• The details of the data owners.
  • Where is the data located in your database?
  • Details of the data subject.
  • How the data was collected?
  • The purpose of processing the data.
  • How long the data will be stored?
  • Who all have access to the data?
  • Has the data been transferred to a third country or an international organisation?
  • Is the data subject aware of the processing and has he consented to the same?

Imagine that your database is full of phone numbers which may be saved as “phone number”, “contact number”, “office number”, “personal number” and so on. With so many distinctly named columns representing phone number and given a high volume of data, it is hard to come to a conclusive answer of “how many phone numbers are there in the system?”. A software should, ideally, be able to give you this answer, with a little manual help of course. Most of this manual help is provided by the Information Architects (IA) and the Data Stewards (DS). Simply put, the IA is the owner of the data architecture of the system and the DS is the owner of the actual data in the system. Usually, there are multiple IAs and DSs in an organisation — each responsible for a part of the data architecture or actual data respectively. An IA decides what all concepts or domains should be created. For example, should the concept be called “Phone Number” or “Contact Number” or should there be separate concepts for “Home Phone Number” and “Work Phone Number”. For a DS, the key objective is to know all the data that exists in the system in terms of the concepts created by the IA. Assuming the IA creates a concept called “Phone Number”, the DS, for the data under their purview, would want to know — how many phone numbers are there and where all do they exist?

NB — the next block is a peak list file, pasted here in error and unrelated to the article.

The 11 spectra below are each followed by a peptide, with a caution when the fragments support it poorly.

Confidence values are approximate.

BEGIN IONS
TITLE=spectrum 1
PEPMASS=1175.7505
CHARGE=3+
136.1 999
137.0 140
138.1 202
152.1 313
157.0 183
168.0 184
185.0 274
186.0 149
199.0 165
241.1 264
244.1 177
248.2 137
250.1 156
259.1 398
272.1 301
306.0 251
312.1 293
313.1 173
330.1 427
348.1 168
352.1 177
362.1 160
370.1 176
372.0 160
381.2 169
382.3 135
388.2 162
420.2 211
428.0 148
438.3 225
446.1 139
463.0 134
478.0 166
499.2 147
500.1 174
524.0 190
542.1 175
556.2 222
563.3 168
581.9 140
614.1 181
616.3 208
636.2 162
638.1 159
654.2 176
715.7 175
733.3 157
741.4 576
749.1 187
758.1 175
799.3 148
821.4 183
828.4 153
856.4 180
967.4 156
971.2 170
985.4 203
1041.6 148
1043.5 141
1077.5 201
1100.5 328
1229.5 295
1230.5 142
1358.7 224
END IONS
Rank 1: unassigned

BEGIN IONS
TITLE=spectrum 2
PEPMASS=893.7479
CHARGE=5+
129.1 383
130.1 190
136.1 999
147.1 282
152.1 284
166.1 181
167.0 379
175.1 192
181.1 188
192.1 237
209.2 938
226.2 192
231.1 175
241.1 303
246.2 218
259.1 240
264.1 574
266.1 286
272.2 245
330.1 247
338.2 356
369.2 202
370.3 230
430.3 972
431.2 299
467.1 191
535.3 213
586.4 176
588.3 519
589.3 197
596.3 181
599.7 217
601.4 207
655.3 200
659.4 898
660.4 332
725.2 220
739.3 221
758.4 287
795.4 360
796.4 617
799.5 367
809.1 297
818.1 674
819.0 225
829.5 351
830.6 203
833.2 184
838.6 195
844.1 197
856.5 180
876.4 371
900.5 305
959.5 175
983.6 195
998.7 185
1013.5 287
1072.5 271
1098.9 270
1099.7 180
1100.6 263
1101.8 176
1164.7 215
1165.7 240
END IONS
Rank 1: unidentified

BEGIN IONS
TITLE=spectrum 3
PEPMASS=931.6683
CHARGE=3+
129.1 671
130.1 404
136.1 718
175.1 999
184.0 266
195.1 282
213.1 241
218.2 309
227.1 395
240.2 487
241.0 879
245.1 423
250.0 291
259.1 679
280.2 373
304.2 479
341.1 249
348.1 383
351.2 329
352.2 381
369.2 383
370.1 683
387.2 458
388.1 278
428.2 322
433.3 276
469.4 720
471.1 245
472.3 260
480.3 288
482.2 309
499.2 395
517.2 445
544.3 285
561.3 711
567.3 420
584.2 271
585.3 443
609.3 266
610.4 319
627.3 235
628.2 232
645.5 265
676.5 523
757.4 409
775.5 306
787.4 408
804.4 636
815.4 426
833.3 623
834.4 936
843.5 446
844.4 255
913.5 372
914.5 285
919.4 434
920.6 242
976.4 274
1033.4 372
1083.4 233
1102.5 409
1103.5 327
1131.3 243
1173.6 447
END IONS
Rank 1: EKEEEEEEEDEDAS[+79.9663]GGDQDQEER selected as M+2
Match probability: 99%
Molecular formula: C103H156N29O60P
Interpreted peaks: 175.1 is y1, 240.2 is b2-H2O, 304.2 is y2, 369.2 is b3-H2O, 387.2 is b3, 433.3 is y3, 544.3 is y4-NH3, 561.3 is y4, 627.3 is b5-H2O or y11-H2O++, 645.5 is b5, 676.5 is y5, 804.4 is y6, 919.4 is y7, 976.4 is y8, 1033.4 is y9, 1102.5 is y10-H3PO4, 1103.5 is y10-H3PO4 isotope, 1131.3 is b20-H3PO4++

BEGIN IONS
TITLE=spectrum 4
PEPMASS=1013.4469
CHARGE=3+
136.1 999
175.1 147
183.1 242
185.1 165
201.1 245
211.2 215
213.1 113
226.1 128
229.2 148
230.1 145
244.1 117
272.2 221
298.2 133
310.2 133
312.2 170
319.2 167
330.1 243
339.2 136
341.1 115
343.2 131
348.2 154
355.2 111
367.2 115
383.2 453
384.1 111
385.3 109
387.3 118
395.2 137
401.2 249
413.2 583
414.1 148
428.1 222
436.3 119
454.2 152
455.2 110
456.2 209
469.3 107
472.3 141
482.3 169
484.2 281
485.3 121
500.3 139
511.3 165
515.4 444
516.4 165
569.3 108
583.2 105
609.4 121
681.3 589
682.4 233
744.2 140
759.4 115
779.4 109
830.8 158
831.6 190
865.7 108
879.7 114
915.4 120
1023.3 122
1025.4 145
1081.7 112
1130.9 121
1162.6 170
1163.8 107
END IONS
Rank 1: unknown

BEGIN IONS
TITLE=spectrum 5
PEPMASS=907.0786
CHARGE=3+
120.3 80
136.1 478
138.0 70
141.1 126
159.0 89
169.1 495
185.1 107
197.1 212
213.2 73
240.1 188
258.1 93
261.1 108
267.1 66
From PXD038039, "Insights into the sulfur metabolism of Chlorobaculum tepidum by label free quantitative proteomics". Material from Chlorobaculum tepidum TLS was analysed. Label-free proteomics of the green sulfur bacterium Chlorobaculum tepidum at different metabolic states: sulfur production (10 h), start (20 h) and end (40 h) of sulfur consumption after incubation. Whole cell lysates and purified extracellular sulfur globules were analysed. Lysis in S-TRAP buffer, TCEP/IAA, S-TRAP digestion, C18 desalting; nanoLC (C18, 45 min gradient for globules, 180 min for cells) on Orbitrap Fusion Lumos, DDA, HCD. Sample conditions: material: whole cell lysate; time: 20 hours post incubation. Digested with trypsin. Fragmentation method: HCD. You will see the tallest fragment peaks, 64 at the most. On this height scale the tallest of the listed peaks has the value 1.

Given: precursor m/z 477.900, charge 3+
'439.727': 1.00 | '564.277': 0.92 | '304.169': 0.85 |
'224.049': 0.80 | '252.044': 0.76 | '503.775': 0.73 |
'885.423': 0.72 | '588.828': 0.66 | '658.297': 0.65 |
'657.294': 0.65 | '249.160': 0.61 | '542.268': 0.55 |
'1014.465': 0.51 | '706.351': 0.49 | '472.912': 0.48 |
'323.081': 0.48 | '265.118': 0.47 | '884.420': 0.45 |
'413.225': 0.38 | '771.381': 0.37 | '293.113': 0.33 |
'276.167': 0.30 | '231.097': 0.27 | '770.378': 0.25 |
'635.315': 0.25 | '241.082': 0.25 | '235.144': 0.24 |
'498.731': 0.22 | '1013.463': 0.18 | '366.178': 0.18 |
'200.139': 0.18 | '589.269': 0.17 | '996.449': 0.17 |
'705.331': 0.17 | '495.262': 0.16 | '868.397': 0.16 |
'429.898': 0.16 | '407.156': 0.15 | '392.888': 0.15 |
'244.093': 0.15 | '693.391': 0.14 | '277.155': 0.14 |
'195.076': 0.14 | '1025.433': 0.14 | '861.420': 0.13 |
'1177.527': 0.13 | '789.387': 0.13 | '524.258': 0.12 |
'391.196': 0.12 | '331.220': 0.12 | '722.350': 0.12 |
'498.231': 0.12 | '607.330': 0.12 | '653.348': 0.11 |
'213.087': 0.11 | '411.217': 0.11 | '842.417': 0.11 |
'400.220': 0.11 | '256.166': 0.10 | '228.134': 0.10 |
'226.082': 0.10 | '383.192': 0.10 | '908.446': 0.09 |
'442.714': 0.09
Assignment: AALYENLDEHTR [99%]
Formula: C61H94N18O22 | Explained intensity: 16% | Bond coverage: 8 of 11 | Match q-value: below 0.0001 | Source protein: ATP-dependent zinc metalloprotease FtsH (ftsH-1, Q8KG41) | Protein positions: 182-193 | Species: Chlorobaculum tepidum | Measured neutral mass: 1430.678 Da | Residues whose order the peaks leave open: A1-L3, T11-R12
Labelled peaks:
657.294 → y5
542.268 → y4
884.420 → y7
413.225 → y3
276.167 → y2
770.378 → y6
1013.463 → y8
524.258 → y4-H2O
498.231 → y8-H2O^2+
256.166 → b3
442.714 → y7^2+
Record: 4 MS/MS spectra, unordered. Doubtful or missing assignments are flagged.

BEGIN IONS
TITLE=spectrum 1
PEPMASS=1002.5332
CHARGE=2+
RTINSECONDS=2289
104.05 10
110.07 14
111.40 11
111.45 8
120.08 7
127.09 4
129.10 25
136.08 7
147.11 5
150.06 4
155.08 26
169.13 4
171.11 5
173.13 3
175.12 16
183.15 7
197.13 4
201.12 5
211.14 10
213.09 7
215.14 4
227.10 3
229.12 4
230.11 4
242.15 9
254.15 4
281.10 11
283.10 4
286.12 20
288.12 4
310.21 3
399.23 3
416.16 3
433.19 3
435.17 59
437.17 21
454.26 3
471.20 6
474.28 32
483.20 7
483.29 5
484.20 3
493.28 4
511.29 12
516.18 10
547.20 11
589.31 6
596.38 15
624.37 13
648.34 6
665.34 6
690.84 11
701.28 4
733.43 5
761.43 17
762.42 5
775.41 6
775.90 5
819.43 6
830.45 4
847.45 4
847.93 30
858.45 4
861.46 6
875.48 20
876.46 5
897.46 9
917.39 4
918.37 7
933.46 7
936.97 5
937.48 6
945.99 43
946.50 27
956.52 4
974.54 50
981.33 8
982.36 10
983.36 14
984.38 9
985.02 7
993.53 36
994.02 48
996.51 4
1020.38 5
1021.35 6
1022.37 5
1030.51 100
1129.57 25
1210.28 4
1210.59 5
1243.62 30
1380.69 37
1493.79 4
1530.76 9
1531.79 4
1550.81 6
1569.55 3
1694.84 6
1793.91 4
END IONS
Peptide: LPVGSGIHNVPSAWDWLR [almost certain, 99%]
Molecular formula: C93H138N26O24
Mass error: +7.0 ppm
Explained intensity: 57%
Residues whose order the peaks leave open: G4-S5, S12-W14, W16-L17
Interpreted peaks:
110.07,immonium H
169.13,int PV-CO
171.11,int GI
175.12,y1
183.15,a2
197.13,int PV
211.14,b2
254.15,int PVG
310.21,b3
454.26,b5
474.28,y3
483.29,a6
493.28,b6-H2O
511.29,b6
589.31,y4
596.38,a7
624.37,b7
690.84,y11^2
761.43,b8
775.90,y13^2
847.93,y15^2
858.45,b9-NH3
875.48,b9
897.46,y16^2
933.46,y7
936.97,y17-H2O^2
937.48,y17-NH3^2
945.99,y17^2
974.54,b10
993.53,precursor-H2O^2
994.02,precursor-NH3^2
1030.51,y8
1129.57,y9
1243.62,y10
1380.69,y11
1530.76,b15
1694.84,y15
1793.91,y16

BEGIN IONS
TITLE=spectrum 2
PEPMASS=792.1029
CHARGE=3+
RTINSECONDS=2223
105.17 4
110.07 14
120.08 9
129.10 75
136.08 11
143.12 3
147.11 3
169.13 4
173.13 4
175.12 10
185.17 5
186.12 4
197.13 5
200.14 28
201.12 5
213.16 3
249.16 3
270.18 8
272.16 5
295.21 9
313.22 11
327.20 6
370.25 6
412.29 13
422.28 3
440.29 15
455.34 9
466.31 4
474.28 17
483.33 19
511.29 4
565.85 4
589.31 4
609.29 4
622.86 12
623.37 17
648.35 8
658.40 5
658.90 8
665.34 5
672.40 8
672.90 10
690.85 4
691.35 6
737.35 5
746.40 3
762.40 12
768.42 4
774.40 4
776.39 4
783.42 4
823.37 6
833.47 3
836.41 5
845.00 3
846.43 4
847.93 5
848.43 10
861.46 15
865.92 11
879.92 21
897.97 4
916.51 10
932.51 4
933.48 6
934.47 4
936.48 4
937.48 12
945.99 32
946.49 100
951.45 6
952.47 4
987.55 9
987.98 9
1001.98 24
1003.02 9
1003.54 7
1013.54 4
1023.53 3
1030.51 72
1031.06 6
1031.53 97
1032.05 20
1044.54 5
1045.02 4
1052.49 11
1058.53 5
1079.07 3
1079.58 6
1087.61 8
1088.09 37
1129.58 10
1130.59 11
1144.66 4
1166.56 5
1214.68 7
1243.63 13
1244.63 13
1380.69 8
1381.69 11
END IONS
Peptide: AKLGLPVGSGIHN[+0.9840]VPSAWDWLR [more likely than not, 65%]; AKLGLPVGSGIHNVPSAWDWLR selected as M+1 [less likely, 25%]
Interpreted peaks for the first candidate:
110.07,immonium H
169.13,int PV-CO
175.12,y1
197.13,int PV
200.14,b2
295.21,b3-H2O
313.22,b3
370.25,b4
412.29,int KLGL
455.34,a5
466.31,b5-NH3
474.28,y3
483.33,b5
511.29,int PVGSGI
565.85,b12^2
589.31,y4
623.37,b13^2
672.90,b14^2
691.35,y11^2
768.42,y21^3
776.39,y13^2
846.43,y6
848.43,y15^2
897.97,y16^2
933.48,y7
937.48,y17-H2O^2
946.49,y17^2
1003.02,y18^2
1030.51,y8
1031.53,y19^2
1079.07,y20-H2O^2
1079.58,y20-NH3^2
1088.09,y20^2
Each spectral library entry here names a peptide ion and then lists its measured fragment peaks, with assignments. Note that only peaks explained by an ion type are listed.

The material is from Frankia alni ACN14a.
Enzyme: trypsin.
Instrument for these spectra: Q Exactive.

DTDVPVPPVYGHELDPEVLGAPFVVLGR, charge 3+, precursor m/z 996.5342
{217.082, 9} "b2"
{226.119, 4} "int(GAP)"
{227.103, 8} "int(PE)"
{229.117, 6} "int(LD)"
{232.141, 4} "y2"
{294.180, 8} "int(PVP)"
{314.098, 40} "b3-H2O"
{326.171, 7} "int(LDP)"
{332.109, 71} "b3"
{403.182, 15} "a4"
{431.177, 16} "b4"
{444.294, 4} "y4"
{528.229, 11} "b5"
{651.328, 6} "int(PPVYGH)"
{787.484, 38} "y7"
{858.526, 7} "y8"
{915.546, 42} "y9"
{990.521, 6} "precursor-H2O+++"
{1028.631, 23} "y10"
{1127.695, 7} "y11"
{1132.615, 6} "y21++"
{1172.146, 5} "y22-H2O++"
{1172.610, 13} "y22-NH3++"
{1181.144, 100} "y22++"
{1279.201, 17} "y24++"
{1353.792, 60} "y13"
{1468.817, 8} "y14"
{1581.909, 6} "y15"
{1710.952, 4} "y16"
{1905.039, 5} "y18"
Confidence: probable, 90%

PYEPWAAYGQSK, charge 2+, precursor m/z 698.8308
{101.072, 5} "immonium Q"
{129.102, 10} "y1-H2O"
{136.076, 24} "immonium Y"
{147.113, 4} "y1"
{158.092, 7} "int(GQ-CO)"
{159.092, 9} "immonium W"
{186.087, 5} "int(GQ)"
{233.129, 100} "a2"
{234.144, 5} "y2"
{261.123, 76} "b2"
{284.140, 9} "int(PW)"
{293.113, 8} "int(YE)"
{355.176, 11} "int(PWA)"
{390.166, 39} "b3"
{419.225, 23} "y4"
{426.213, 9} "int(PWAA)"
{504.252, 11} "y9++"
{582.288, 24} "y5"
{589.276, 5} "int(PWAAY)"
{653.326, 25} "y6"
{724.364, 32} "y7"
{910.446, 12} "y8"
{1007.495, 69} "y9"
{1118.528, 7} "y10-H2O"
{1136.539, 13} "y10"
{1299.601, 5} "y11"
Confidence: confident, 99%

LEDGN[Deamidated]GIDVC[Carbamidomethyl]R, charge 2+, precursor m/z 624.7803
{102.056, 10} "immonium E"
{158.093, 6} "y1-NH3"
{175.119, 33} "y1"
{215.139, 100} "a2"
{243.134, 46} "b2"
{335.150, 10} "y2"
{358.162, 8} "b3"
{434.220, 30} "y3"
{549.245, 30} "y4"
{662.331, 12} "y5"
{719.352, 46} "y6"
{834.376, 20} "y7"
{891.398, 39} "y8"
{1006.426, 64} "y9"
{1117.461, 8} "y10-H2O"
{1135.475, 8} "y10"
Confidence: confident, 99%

Given the above, a software should enable an IA to create concepts and provide initial training to the system. For a DS, it should enable them to take those concepts and ensure that all the data in their purview is classified in terms of existing concepts with sufficient accuracy. This doesn’t mean that the DS should have to manually mark each column. They should have to mark minimum number of columns to train the system to attain sufficient accuracy in identifying columns as existing concepts in the system. As the DS is closest to the data, the system should also allow the DS to propose new concepts to the IA, while allowing the IA to accept or reject this request.

The software should also assist the team to catalogue the data into categories so as to enable it to cater to the citizen’s requests swiftly. The law requires a company to ideally respond to a citizen’s request within 30 days from receipt of the same. Imagine Ms. Jane Doe has sent a request to update her phone number in the company’s database. Wouldn’t it be easier to effectively process such a request if you knew where her phone number was stored? This is how the software helps the company. It takes less time and provides more efficiency.

It is clear that to ensure compliance with GDPR, a company needs to have a data inventory. Depending upon the size and resources of a company, it may choose to do it manually or with the help of technology. There are a number of software tools available in the market that facilitate the creation of an inventory.